Home Video Reviews
The story in brief is that young Jean Valjean (Fredric March / Michael Rennie) is sentenced to ten years' hard labor in the galleys for stealing a single loaf of bread. When freed, he finds that he remains an outcast and is denied food or shelter. A priest (Cedric Hardwicke / Edmund Gwenn) takes him in for the night. Still resentful, Jean steals the priest's silver, but when arrested with the evidence, the priest testifies that the silver was a gift and gives Valjean two silver candlesticks as well. Jean uses the silver to buy an old pottery factory, taking the name Madeleine. Within a few years he has built it into a success and is asked to run for mayor. Madeleine's new police chief is Javert (Charles Laughton / Robert Newton), a fanatic for the letter of the law who knew Valjean as a convict. When Madeleine helps dying mother Fantine (Florence Eldridge / Sylvia Sidney) regain her lost child Cosette (Rochelle Hudson / Debra Paget), Javert realizes his true identity, and the chase is on. Valjean and Cosette flee to Paris and safety, until Cosette becomes romantically involved with a student radical, Marius (John Beal, Cameron Mitchell). Among the secret police tracking Marius is Javert, who is astonished to once again find his prey.
The atmospheric and artful 1935 version was probably instigated by new Fox production head Darryl Zanuck to serve as a perfect vehicle for the 'class' actor Fredric March, and to compete with David O. Selznick's literary adaptations over at MGM. Victor Hugo's protests against injustice would likely appeal to Zanuck, who would soon be making socially conscious prestige pictures on a yearly basis: The Grapes of Wrath, The Ox-Bow Incident, Wilson, Gentleman's Agreement. Director Boleslawski focuses firmly on the battle of wills between the rehabilitated Valjean, an underclass hero redeemed by a good churchman, and the tireless Inspector Javert, a man from similar poverty who has risen in the ranks of the constabulary by being absolutely ruthless in his application of the law.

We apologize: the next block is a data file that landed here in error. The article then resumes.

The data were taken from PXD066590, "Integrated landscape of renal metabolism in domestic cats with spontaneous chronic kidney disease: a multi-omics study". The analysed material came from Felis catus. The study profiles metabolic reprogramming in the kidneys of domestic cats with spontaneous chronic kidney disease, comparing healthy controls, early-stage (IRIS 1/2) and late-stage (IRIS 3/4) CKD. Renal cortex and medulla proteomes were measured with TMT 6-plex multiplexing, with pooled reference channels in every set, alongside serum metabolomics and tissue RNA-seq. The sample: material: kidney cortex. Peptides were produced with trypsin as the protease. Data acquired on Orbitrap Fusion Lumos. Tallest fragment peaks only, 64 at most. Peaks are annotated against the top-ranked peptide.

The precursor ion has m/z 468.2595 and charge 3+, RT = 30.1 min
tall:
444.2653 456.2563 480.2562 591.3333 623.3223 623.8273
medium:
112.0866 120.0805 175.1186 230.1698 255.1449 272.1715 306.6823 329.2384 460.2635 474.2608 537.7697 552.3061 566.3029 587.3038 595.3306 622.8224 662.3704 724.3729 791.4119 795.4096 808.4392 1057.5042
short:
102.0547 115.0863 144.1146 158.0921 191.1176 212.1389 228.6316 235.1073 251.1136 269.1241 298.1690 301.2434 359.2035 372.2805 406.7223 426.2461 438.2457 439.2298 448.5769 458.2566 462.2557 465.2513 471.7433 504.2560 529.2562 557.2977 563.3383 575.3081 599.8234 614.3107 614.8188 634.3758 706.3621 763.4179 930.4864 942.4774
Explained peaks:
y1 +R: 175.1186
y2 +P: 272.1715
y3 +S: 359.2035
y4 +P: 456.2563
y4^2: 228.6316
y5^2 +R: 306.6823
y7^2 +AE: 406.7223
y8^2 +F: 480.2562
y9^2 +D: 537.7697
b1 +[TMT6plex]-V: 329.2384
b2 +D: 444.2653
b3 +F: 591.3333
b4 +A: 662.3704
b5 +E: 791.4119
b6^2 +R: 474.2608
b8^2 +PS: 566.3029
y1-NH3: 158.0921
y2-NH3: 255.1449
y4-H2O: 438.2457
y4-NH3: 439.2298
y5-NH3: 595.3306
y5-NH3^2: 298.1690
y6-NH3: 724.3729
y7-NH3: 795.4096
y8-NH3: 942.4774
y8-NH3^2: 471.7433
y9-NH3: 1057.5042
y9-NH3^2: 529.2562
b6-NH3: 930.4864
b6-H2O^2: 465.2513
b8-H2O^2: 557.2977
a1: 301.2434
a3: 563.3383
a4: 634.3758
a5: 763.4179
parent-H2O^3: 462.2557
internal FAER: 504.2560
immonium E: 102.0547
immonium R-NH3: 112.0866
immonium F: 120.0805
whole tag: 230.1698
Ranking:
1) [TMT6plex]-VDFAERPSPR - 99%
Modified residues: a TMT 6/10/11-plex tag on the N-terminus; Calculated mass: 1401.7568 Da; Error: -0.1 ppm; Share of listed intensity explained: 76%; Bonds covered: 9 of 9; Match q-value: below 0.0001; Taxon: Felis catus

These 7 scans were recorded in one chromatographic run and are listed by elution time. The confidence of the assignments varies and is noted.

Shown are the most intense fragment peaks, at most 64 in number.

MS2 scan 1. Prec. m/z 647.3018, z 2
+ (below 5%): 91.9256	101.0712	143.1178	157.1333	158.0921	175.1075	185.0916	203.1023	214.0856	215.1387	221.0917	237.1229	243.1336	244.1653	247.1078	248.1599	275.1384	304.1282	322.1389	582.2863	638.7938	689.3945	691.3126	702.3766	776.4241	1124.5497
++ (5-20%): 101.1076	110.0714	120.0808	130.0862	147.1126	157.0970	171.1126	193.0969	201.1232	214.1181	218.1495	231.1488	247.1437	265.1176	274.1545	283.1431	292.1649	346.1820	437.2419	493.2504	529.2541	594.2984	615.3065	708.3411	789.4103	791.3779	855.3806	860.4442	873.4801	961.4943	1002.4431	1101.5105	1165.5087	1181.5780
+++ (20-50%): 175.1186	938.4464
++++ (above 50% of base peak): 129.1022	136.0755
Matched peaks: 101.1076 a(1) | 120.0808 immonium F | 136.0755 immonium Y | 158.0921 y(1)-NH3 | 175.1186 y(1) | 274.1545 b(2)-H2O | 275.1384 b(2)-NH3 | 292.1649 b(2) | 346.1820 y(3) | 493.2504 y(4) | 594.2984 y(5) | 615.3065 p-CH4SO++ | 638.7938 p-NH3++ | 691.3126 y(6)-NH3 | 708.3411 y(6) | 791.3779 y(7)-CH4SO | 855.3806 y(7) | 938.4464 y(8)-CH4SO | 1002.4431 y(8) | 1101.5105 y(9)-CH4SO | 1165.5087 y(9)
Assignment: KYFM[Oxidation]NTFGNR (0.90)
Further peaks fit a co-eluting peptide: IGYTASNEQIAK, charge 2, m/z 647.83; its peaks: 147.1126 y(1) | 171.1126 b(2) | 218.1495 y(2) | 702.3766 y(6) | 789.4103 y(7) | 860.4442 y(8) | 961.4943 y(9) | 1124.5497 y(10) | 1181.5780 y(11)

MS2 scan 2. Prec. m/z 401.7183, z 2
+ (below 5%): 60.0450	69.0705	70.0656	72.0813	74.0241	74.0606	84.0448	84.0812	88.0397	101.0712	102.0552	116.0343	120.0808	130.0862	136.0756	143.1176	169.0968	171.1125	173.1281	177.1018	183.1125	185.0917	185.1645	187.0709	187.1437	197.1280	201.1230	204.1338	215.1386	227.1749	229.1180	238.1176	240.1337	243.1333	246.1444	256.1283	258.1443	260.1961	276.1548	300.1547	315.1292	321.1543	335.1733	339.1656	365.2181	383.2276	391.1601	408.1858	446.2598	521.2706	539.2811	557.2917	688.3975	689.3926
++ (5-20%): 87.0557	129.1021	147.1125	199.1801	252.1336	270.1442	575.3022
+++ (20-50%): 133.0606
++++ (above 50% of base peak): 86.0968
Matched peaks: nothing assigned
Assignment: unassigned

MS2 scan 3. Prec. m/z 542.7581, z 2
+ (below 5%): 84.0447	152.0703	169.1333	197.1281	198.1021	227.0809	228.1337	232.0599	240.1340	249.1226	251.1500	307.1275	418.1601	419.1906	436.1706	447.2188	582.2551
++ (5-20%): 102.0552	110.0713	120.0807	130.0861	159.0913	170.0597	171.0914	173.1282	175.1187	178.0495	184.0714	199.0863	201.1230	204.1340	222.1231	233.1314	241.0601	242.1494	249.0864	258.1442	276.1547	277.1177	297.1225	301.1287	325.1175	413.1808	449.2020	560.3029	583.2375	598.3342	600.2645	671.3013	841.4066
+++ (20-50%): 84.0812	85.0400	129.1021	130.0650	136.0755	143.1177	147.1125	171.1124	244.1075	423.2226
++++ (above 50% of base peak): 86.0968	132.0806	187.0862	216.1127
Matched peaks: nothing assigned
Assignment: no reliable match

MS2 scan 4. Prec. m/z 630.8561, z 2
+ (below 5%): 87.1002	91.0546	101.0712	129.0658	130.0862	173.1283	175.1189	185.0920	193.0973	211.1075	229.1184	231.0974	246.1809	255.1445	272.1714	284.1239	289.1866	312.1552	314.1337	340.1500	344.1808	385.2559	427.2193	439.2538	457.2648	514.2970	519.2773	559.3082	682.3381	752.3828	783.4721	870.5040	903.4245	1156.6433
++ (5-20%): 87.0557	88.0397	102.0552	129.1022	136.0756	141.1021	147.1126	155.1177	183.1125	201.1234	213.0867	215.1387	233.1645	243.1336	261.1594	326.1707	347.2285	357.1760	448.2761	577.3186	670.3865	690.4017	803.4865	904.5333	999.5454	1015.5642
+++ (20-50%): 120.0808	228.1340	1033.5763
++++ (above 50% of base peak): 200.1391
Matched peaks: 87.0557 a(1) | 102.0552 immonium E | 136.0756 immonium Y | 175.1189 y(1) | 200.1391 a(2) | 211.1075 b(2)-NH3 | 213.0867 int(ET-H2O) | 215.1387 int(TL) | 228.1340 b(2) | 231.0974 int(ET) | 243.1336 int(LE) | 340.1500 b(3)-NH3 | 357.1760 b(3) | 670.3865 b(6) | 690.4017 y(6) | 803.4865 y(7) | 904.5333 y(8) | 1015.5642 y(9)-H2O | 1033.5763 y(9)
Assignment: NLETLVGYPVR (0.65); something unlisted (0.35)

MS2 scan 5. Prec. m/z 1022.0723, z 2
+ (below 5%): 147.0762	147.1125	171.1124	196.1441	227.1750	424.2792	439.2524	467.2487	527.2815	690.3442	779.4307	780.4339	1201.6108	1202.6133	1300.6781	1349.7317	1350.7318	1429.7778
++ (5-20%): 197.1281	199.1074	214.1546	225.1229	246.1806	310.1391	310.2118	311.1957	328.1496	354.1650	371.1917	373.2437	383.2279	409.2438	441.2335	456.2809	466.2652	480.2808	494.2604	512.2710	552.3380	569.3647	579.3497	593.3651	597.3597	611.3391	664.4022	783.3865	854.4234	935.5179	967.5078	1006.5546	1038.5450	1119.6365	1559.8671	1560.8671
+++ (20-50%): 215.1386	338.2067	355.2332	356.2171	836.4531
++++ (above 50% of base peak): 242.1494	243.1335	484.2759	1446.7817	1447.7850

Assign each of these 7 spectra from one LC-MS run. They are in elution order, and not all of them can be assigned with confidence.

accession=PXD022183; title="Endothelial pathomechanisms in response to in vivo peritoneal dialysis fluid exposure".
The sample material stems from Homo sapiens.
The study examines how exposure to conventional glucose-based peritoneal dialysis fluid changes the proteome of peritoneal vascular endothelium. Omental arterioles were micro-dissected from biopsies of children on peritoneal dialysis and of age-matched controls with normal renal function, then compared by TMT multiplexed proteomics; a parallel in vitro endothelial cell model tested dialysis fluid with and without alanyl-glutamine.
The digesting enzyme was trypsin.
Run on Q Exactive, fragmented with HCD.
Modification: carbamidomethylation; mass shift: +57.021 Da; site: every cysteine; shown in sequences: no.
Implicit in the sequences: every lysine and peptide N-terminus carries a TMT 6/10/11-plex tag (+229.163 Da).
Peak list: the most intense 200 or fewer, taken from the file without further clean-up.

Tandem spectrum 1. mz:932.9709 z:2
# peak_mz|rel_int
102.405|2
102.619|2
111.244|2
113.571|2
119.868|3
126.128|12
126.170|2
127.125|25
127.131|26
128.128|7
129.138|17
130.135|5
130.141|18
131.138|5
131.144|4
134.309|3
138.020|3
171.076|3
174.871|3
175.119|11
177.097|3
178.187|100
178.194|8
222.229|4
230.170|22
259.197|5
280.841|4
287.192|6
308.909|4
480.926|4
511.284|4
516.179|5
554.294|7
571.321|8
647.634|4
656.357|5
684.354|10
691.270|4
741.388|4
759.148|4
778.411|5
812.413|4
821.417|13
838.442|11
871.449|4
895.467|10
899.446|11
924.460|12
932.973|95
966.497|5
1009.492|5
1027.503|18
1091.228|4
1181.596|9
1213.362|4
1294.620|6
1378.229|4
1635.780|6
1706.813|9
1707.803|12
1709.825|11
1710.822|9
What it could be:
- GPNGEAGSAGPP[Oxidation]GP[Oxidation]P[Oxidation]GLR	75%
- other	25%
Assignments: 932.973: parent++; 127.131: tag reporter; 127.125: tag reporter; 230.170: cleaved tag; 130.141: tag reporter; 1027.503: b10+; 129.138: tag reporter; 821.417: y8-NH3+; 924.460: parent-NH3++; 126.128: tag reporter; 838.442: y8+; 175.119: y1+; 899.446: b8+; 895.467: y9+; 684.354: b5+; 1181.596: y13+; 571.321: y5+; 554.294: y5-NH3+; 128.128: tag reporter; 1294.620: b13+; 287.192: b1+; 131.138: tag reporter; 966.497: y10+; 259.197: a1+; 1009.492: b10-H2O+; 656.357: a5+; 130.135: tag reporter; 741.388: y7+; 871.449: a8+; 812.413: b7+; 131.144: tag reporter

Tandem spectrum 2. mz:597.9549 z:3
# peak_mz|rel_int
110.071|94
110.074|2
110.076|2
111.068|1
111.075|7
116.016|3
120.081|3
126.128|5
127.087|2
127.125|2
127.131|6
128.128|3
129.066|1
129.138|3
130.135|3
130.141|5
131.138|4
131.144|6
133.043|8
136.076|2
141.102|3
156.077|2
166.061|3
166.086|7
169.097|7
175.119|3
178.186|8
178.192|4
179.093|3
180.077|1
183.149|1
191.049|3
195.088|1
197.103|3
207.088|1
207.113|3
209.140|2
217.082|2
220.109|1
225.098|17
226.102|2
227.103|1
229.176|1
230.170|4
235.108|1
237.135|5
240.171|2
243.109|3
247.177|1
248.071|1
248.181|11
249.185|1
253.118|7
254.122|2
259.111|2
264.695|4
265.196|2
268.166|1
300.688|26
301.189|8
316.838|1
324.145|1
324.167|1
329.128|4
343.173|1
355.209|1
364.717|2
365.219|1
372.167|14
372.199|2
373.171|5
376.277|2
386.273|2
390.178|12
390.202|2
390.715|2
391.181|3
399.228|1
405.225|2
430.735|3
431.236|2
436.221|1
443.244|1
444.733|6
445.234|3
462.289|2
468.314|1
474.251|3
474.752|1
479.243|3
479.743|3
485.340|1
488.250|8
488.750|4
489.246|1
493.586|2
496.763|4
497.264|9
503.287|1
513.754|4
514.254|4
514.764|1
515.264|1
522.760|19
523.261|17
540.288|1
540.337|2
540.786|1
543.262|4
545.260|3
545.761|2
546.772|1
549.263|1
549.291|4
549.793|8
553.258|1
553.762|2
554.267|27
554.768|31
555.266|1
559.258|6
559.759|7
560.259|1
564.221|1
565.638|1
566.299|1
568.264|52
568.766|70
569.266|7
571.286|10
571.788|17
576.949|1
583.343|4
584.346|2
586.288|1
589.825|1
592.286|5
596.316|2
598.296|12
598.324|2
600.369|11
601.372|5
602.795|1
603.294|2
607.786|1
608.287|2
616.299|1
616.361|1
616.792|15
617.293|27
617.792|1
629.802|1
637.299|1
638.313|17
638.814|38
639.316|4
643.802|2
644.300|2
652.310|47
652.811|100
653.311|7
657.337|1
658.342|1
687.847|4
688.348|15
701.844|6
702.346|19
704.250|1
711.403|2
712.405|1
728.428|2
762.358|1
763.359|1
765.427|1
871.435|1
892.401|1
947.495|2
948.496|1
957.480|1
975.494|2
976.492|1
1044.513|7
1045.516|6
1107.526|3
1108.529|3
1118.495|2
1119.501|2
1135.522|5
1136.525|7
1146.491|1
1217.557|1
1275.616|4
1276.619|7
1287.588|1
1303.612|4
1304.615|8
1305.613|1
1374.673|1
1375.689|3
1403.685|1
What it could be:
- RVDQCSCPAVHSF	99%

Fredric March is certainly appealing as a basically good man condemned as a ship's slave, but Charles Laughton is even better as the almost psychotic Javert. Laughton is riveting from his first scene, where he must plead his loyalty before superiors suspicious of his background, and in a later confrontation where he asks Madeleine/Valjean to turn him in for momentarily suspecting the new Mayor's hidden identity. We see the little Cosette as a child, and then a young woman, and can feel Valjean's upset when he realizes that Cosette regards him as a father and not a future husband. The life-and-death pursuit between Valjean and Javert amid the street battles and barricades of a Paris revolution provide the epic finale. Valjean repeatedly refuses to kill his tormentor when he has the chance, hoping that the detective will learn the nature of mercy and forgiveness. We can feel Javert's inner conflict; between this film and the same year's Mutiny on the Bounty Charles Laughton had a monopoly in complex villainy.